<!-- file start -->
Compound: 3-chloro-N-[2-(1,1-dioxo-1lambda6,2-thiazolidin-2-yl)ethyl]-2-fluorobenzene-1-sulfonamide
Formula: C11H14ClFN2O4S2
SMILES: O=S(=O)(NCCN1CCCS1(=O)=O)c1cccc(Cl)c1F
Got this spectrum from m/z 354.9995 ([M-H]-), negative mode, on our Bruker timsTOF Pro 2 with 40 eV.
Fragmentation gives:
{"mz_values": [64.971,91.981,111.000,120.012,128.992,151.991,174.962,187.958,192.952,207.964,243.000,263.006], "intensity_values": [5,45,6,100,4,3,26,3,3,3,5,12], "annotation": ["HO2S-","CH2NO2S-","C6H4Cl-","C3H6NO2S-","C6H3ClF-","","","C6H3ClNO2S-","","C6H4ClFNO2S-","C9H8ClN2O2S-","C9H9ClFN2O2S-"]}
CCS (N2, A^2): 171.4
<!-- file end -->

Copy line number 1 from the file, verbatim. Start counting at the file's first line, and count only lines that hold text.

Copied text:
Compound: 3-chloro-N-[2-(1,1-dioxo-1lambda6,2-thiazolidin-2-yl)ethyl]-2-fluorobenzene-1-sulfonamide